Sweden is a beautiful country, its four distinct seasons a joy in their own right. The allure of Swedish nature is all around you, from the magical Northern lights when you look up onto the sky, to the cloudberries that speckle the moss with a soft shade of orange, and the clear blue waters of the 95,700 lakes covering 9 percent of the land. And the best thing is, it’s free for all to enjoy.
You see, in Sweden, there’s this thing called “allemansrätten”, which translates into the freedom to roam or everyman’s right. Basically it means that everyone is allowed to spend time in nature as they see fit, even on private property. One can camp under the open air, hoping to catch a glimpse of those Nordic lights swooshing across the sky, pick as many cloudberries as one’s stomach can handle, and both swim and fish in the many lakes scattering the Scandinavian country best known for its social democracy and ABBA.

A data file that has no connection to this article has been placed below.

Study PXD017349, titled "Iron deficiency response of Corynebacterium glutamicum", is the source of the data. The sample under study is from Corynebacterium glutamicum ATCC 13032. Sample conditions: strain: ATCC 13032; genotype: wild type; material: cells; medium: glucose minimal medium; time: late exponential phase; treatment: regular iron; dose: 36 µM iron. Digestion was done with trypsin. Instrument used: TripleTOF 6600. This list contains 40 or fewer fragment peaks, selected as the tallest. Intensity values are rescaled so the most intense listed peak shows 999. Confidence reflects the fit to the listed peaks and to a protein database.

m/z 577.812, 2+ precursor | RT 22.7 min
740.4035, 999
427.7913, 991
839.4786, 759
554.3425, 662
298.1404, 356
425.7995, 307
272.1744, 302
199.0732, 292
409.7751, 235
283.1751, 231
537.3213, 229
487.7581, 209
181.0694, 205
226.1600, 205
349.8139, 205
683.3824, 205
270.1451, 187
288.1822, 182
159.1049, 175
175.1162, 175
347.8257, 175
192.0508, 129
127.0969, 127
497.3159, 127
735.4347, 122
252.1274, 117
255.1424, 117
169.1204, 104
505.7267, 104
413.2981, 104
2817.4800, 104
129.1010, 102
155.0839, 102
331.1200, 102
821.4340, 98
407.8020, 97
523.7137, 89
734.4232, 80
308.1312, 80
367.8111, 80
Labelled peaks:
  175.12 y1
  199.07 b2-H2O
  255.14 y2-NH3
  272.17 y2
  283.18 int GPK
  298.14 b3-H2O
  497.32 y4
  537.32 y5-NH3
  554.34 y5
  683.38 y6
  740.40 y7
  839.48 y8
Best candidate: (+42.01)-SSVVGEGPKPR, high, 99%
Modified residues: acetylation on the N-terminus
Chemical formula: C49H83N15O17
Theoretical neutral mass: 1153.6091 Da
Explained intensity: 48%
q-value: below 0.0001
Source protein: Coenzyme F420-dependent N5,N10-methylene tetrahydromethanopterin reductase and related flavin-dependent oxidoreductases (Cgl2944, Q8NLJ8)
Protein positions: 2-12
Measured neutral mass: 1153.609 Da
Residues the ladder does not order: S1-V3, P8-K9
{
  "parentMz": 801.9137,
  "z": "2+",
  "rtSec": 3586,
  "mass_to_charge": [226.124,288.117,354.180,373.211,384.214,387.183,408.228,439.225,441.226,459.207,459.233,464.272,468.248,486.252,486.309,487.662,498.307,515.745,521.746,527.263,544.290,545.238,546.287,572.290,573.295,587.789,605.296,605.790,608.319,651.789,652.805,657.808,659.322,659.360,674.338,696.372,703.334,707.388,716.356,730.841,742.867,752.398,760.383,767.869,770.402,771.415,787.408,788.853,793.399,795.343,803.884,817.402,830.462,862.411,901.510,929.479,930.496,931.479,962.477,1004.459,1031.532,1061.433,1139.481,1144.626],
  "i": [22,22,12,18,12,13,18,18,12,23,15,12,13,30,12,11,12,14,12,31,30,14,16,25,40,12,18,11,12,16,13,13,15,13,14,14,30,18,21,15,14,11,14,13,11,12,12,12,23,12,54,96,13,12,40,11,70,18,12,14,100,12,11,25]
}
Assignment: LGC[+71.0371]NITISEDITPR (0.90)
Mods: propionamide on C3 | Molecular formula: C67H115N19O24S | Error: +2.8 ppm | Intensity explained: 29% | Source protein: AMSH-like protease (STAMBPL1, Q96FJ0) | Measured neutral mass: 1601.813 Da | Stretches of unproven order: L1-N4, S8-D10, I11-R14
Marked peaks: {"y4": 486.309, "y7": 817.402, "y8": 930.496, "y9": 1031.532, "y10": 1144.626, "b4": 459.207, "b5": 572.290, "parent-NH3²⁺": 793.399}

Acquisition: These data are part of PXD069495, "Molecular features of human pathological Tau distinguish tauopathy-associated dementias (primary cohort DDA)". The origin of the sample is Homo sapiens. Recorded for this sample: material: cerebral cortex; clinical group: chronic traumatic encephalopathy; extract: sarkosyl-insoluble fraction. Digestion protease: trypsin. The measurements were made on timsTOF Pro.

Growing up in Sweden, this is all a normal part of life. Spending time outdoors is so natural, that nature’s accessibility is often taken for granted. This is, however, often not the case with foreign tourists visiting the country. Especially people from the US, who are used to seeing threatening signs like: “Private property, keep out!”, are amazed when they hear about the Swedish freedom to roam. Sometimes, they even have to double check – just to make sure their hearing isn’t playing a trick. Because, yes indeed, they can hike wherever they want, pick whatever they want, and sleep wherever they want.
Unfortunately, however, not many tourists have discovered the joys linked with the freedom to roam, and a majority still hit up the fancy hotels in the capital, and cultural hub of the country – Stockholm. And while Sweden certainly has a lot of offer to urbanites and culture lovers, the natural beauty of the countryside – and its easy accessibility – still, somehow, remain a hidden gem.
So the next time you visit Sweden, maybe just pack a light backpack with hiking boots, a sleeping bags and the bare necessities. You can pick berries along the way, drink the cleanest water you’ve ever tasted directly from the river streams, pick a campsite when you get tiered, light a fire and sleep under the stars. And it won’t cost you a penny, as long as you respect nature and treats her with the respects she deserves.
Forrest lights – Picture Cred: Gosta Reiland